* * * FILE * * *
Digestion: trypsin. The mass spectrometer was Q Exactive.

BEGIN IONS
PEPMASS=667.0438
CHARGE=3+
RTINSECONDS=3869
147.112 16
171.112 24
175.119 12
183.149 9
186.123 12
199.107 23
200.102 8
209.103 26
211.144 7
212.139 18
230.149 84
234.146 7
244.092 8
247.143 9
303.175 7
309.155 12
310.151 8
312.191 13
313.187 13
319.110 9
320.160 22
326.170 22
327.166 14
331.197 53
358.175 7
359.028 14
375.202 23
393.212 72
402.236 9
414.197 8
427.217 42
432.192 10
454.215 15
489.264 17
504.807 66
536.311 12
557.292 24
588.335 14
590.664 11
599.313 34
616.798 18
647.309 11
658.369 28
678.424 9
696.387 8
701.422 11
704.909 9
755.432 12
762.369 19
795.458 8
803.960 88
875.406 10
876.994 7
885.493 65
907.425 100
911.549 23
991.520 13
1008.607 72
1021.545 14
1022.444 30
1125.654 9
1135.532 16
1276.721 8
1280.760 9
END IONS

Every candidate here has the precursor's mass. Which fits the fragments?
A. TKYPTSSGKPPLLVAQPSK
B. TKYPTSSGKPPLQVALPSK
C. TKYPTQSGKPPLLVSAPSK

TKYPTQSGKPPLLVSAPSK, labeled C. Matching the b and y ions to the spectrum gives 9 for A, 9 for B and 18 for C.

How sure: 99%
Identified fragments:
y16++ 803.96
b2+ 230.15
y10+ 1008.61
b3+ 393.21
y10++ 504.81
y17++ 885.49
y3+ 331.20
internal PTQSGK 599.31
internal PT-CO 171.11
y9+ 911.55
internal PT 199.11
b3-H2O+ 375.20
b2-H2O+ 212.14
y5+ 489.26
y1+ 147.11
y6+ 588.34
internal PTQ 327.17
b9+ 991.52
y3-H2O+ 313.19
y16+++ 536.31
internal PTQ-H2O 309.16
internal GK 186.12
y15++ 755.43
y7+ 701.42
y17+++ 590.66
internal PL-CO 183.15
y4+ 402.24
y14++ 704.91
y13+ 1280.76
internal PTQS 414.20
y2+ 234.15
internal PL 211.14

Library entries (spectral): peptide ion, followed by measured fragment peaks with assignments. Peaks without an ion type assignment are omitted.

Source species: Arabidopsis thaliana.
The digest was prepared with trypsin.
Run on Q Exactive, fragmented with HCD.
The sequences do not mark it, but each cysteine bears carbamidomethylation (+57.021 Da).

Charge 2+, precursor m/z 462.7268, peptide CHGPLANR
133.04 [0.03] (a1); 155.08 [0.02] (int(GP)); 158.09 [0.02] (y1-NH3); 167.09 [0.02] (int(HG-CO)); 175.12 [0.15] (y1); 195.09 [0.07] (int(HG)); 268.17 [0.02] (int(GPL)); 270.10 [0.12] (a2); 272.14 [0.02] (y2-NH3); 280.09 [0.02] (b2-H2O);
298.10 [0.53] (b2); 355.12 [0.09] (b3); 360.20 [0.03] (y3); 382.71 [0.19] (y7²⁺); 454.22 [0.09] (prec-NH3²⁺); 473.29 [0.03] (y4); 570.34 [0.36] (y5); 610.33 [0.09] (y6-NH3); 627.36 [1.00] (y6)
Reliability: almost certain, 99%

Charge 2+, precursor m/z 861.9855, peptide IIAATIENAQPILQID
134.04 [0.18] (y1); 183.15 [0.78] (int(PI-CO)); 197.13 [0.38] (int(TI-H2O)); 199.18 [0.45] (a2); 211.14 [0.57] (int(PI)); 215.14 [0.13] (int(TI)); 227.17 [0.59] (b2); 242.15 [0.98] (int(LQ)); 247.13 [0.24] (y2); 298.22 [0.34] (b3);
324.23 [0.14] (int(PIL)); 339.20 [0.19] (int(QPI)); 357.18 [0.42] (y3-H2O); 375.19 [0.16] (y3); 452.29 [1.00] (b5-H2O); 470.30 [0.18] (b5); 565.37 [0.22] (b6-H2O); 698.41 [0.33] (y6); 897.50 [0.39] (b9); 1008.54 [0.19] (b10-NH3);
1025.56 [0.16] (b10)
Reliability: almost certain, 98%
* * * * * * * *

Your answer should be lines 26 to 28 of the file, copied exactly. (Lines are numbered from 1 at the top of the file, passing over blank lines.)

320.160 22
326.170 22
327.166 14